What would have happened if Hart had won and followed through with his plans to invite Gorbachev to the inauguration and to work toward peace with the Soviets? Instead, this movie submerges us in junk food, junk conversation, and the confusion of a sea of unidentified faces. People who soaked up the political details of that time may love this movie. Those who didn’t are not likely to be able to navigate this confusing political record.

Hart’s insistence that his affair is nobody’s business – “They will not earn the dignity of my response” – was already ludicrous for a presidential candidate in 1988 when television carried the private lives of all candidates into American homes. His articulate arguments were ignored entirely by a public fascinated with scandal. No one cared after that how he felt about anything other than the one subject he refused to discuss.

Did the Harts’ marriage become a political casualty along with his presidential ambitions? An announcement about that at movie’s end gives us the answer and sends us out with a whole new set of questions.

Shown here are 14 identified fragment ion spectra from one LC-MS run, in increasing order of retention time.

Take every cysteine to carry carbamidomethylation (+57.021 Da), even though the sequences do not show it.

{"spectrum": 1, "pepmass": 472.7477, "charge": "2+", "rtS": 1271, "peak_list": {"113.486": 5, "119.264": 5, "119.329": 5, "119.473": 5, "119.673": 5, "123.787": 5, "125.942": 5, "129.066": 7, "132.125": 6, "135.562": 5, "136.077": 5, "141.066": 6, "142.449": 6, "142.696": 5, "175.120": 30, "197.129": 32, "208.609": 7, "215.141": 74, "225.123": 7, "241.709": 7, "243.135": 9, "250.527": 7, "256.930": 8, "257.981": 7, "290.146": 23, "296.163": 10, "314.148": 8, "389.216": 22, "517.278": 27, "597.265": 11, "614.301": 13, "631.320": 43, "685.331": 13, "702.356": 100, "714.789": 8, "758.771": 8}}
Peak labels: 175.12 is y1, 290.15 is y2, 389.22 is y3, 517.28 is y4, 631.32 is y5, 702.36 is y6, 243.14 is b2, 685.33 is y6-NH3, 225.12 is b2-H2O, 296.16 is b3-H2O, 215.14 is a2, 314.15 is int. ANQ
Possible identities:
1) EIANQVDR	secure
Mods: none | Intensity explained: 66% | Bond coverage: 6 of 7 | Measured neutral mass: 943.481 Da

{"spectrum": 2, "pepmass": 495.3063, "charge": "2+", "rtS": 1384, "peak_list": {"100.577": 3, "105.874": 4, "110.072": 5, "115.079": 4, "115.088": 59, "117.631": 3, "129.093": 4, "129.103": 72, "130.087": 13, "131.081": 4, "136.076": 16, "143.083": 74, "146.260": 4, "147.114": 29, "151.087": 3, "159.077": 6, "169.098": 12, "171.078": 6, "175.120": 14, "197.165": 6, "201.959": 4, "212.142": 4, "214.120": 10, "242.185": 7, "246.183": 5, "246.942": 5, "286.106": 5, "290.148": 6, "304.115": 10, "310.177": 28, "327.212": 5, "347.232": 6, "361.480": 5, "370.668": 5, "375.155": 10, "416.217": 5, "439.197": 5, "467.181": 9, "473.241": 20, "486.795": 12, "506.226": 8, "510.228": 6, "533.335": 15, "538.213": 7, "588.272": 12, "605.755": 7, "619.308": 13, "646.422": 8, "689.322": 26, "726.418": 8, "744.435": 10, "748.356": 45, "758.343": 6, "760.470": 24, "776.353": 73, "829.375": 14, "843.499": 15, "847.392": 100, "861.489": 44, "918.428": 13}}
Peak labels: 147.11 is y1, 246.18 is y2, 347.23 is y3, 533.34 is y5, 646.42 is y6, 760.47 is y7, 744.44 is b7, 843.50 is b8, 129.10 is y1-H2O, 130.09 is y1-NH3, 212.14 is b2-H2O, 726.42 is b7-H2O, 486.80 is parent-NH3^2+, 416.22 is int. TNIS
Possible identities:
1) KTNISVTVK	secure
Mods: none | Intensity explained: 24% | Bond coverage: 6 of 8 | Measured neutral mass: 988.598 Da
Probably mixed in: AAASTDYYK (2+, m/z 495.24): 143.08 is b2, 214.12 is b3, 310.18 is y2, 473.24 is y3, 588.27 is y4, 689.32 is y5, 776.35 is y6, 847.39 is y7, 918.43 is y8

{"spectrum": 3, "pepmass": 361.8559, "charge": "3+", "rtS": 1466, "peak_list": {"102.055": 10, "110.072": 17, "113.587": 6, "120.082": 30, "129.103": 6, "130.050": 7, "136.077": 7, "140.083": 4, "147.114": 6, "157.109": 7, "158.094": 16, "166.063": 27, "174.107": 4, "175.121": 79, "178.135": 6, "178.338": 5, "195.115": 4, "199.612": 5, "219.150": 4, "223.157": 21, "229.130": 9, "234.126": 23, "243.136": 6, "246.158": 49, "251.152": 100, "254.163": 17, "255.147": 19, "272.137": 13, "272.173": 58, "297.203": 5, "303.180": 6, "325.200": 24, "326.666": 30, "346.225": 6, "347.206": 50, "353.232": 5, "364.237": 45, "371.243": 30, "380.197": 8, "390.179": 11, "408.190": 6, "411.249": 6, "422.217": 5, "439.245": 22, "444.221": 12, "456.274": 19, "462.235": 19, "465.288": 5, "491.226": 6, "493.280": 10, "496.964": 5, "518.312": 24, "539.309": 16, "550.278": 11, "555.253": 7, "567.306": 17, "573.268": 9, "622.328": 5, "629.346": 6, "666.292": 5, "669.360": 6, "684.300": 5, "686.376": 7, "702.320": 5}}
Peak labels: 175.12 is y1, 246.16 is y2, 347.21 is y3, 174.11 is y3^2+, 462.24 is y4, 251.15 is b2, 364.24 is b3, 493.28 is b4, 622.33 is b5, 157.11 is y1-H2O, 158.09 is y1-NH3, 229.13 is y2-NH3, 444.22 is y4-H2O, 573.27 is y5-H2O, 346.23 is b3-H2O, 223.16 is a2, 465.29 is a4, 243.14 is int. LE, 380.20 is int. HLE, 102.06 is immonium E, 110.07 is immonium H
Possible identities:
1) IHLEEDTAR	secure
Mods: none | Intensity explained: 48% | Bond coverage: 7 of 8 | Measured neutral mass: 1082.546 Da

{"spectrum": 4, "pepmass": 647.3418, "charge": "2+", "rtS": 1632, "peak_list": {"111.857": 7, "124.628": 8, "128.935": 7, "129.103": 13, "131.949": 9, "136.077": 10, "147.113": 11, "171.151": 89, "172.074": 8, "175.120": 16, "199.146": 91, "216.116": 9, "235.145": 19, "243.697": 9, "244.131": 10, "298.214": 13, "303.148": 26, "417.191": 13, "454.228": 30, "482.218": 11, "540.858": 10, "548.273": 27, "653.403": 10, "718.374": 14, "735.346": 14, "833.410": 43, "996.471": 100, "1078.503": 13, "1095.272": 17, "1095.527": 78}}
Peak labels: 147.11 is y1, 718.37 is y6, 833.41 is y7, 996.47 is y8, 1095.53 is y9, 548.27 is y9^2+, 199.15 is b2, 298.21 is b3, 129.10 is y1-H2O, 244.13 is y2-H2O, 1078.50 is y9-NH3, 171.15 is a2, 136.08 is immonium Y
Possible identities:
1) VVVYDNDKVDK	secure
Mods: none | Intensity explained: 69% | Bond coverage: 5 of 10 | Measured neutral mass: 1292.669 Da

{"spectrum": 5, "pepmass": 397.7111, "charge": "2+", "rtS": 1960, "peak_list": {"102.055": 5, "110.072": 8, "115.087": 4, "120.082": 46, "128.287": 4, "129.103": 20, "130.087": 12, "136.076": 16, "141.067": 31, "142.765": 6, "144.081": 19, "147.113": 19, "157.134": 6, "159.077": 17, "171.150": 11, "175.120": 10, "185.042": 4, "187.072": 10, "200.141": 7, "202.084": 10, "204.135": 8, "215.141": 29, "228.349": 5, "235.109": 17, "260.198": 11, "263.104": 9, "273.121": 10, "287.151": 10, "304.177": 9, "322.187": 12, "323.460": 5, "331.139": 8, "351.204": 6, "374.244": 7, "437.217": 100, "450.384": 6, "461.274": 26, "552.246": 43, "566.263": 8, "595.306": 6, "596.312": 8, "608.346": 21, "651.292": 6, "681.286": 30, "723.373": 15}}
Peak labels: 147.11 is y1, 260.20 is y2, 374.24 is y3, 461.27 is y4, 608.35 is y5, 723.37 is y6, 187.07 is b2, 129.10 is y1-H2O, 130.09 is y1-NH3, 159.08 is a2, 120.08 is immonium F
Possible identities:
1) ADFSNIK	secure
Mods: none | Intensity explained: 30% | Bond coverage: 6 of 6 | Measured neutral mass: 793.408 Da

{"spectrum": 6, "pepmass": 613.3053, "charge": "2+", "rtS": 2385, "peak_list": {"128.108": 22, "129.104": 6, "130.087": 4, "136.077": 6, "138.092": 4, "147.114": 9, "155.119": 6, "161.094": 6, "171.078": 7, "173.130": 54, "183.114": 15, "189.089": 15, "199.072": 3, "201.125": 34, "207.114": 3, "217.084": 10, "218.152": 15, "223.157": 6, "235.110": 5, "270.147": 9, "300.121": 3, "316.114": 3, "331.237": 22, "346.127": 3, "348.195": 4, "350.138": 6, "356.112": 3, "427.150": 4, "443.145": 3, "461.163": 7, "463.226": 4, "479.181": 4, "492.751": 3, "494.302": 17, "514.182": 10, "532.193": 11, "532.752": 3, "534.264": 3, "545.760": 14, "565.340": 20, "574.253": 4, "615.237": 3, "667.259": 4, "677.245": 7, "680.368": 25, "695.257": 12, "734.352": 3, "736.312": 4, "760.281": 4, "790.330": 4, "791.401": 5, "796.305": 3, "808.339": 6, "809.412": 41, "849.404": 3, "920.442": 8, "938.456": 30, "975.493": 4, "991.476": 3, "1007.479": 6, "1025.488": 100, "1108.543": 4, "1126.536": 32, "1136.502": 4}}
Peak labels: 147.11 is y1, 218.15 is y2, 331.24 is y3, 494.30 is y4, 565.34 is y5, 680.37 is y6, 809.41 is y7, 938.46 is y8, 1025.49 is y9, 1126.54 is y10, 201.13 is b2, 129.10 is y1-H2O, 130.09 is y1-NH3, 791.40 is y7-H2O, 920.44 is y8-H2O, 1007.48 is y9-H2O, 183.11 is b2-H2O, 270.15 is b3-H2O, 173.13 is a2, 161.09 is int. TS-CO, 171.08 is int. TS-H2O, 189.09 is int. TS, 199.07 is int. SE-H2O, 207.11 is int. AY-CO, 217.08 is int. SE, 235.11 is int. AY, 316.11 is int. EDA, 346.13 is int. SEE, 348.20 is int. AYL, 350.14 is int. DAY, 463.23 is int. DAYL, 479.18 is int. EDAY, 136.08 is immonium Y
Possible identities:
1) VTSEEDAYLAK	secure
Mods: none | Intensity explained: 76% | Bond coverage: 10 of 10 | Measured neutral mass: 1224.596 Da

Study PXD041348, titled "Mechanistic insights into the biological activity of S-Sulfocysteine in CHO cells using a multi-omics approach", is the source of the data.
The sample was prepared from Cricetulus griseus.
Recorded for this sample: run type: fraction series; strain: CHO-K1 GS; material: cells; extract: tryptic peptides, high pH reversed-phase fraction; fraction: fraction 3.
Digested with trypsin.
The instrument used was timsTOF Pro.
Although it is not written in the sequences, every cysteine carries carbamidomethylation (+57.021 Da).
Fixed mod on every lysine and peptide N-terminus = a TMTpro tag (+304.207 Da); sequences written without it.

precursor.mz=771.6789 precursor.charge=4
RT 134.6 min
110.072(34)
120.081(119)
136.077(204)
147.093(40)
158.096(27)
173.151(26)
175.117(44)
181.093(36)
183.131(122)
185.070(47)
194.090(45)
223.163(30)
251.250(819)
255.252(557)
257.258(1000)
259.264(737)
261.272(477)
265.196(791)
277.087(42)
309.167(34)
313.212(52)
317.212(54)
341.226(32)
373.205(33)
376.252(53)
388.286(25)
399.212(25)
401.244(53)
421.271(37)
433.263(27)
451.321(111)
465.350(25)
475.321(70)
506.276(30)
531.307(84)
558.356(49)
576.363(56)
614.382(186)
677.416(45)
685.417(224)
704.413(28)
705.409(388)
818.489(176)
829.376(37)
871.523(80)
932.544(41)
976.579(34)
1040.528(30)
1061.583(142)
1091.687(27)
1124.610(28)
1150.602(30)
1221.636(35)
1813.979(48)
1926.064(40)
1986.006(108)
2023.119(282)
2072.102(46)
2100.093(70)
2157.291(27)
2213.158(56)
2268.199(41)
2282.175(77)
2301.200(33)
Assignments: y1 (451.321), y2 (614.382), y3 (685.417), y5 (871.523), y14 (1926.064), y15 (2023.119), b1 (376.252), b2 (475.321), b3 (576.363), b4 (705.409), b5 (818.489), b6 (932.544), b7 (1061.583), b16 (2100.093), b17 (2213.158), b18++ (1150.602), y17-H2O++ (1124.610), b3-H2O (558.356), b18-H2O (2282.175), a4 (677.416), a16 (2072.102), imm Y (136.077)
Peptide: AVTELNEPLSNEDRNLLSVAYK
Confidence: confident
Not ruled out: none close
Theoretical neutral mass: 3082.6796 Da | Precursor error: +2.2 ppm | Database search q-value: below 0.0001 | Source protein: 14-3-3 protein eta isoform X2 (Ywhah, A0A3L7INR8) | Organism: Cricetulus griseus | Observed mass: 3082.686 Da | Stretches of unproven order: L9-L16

Film Critic : Joan Ellis
Film Title : The Front Runner
Word Count : 499
Running Time : 1:53
Rating : R
Date : December 9, 2018

Divide and Conquer: The Story of Roger Ailes

Movie Review by Joan Ellis –

Divide and Conquer: The Story of Roger Ailes

How I wish Divide and Conquer: The Story of Roger Ailes could be seen by everyone in America. Right-wing thinkers will be at a loss to condemn it as partisan because it is composed of live footage of the participants themselves. Left-wing thinkers will be stunned at how little they themselves actually knew.This is a portrait of the man who rose from designing Richard Nixon’s presidential campaign to creating Fox News as a national power. It is the tale of a man hungry for personal power who achieved it on a level rarely seen in a democracy.